Intra-axial hemorrhage is due to intraparenchymal hemorrhage or intraventricular hemorrhage (blood in the ventricular system). The main types of extra-axial hemorrhage are epidural hematoma (bleeding between the dura mater and the skull), subdural hematoma (in the subdural space) andsubarachnoid hemorrhage (between the arachnoid mater and pia mater). Most of the hemorrhagic stroke syndromes have specific symptoms (e.g. headache, previous head injury).Intracerebral hemorrhage (ICH) is bleeding directly into the brain tissue, forming a gradually enlarging hematoma (pooling of blood).[citation needed]

Signs and symptoms

Stroke symptoms typically start suddenly, over seconds to minutes, and in most cases do not progress further. The symptoms depend on the area of the brain affected. The more extensive the area of brain affected, the more functions that are likely to be lost. Some forms of stroke can cause additional symptoms: in intracranial hemorrhage, the affected area may compress other structures. Most forms of stroke are not associated with headache, apart from subarachnoid hemorrhage and cerebral venous thrombosis and occasionally intracerebral hemorrhage.

.

Epidemiology

Stroke could soon be the most common cause of death worldwide.[100] Stroke is currently the second leading cause of death in the Western world, ranking after heart disease and before cancer,[2] and causes 10% of deaths worldwide.[101] Geographic disparities in stroke incidence have been observed, including the existence of a “stroke belt” in the southeastern United States, but causes of these disparities have not been explained.

The incidence of stroke increases exponentially from 30 years of age, and etiology varies by age.[102] Advanced age is one of the most significant stroke risk factors. 95% of strokes occur in people age 45 and older, and two-thirds of strokes occur in those over the age of 65.[96][20] A person’s risk of dying if he or she does have a stroke also increases with age. However, stroke can occur at any age, including in fetuses.

Family members may have a genetic tendency for stroke or share a lifestyle that contributes to stroke. Higher levels of Von Willebrand factor are more common amongst people who have had ischemic stroke for the first time.[103] The results of this study found that the only significant genetic factor was the person’s blood type. Having had a stroke in the past greatly increases one’s risk of future strokes.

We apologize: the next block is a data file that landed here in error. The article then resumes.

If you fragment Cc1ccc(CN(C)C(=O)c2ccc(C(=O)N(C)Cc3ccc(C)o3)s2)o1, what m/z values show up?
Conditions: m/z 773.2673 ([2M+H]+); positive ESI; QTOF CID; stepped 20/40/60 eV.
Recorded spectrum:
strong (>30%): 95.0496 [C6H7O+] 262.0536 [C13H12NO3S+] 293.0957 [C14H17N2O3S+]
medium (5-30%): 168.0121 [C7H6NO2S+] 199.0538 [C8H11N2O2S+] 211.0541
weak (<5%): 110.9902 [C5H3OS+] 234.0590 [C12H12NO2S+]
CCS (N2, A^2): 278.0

Men are 25% more likely to suffer strokes than women,[20] yet 60% of deaths from stroke occur in women.[97] Since women live longer, they are older on average when they have their strokes and thus more often killed (NIMH 2002).[20] Some risk factors for stroke apply only to women. Primary among these are pregnancy, childbirth, menopause and the treatment thereof (HRT).

.

References

  1. ^ Sims NR, Muyderman H (September 2009). “Mitochondria, oxidative metabolism and cell death in stroke”. Biochimica et Biophysica Acta 1802 (1): 80–91. doi:10.1016/j.bbadis.2009.09.003PMID 19751827.
  2. a b c d e f g h i j k l Donnan GA, Fisher M, Macleod M, Davis SM (May 2008). “Stroke”. Lancet 371 (9624): 1612–23. doi:10.1016/S0140-6736(08)60694-7PMID 18468545.
  3. ^ Feigin VL (2005). “Stroke epidemiology in the developing world”. Lancet 365 (9478): 2160–1. doi:10.1016/S0140-6736(05)66755-4PMID 15978910.
  4. ^ Stroke Mount Sinai Hospital, New York
  5. ^ World Health Organisation (1978). Cerebrovascular Disorders (Offset Publications). Geneva: World Health OrganizationISBN 9241700432OCLC 4757533.
  6. ^ Kidwell CS, Warach S (December 2003). “Acute ischemic cerebrovascular syndrome: diagnostic criteria”. Stroke 34 (12): 2995–8. doi:10.1161/01.STR.0000098902.69855.A9PMID 14605325.
  7. ^ “Brain Basics: Preventing Stroke”. National Institute of Neurological Disorders and Stroke. Retrieved 2009-10-24.

January 27, 2010 - Posted by | Blood, Brain, Cells, Heart

No comments yet.

Leave a Reply

Fill in your details below or click an icon to log in:

WordPress.com Logo

You are commenting using your WordPress.com account. Log Out /  Change )

Google photo

You are commenting using your Google account. Log Out /  Change )

Twitter picture

You are commenting using your Twitter account. Log Out /  Change )

Facebook photo

You are commenting using your Facebook account. Log Out /  Change )

Connecting to %s

%d bloggers like this: